Integrated Pest Management
We are passionate about protecting your family, property and the environment. We practice Integrated Pest Management (IPM) which balances three areas: being the least environmentally impactful, the most effective for manipulating pests and the most cost effective.
When we use chemicals we use the least amount possible to give you the best results. Our regular treatments have little to no odor, low toxicity and when properly applied and dry are safe to wildlife, pets and people. If you are concerned about the time it takes to dry, the mixtures we use are in diluted form and you would have to have to drink or come into contact with to large quantities (think gallons) to have any negative effects. We always recommend keeping kids and animals away until dry, as a precaution.
Organic in our approach
Some of the products we use are organic and some are not. The key word to care about in pesticides1 is the toxicity2 of what you are using. Organic chemicals are products of living organisms. Inorganic chemicals are from other sources like minerals in the earth. Synthetic chemicals are made using chemical reactions in laboratories. “Many people mistakenly assume that “natural, organic chemicals” are less toxic than synthetic chemicals. Not true, since there are many poisons that come from naturally existing plants and animals that are more toxic than some synthetic chemicals. So, chemical toxicity is not an accurate measure of “organic.”3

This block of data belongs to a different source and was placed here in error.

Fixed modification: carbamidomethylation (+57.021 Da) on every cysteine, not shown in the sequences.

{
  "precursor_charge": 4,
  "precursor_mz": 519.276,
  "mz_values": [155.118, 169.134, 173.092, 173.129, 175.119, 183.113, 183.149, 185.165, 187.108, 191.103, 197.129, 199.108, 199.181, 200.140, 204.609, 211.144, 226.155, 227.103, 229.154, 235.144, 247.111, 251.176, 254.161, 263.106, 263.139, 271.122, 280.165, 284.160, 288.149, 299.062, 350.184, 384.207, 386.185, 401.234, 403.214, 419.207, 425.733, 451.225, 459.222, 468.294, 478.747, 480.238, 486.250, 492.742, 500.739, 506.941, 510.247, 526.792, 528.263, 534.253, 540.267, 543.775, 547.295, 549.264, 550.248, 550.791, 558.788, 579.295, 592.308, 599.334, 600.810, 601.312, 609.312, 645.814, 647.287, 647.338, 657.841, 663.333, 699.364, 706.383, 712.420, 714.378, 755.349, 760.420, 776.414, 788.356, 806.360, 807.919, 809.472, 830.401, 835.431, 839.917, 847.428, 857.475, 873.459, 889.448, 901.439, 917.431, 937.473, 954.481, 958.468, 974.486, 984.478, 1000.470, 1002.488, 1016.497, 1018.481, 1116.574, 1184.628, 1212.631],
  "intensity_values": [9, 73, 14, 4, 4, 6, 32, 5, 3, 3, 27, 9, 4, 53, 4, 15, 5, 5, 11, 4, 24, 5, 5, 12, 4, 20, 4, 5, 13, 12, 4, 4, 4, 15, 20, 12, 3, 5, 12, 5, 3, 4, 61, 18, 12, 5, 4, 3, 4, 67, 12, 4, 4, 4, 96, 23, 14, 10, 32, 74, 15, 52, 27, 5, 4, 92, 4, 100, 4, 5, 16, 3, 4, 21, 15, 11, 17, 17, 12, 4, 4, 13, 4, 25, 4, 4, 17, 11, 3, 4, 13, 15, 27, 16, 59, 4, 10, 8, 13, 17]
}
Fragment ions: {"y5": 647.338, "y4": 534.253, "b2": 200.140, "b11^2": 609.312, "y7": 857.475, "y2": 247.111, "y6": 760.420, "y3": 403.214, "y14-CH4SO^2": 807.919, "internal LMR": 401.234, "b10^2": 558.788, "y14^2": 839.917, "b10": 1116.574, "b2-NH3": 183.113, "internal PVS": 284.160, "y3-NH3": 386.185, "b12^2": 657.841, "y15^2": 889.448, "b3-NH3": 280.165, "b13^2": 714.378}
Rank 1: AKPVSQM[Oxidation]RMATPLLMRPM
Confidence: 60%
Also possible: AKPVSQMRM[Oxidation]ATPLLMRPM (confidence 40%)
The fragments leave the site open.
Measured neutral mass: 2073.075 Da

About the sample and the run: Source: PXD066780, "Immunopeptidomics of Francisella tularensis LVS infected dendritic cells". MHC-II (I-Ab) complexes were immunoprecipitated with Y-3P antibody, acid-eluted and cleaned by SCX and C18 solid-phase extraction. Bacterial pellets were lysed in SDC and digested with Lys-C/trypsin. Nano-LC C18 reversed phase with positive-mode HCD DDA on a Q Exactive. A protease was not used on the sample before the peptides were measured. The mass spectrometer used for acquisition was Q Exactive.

Pesticide Quantities in the United States
It is important also to address the quantity of pesticides being used. We want you to be comfortable protecting your family from pests that carry disease and your investment from pests that do damage. There is so much talk about pesticide usage and pollution we want to give you some facts. In a 2007 EPA US Pesticide report shows 59% of pesticides in the US are used to clean water, 19% are used to preserve wood (think decks), 17% are conventional pesticides used to protect food, people and houses (with the large majority for agriculture)4.
Definitions and Resources Cited
2 Toxicity is the degree to which a substance can damage an organism. - Wikipedia
3 Quoted from Agrilife.org (Texas A&M)
4 Table 3.3 Pesticides Industry Sales And Usage 2006 And 2007 Market Estimates - Environmental Protection Agency
If you would like more information, please call, email or ask your technician.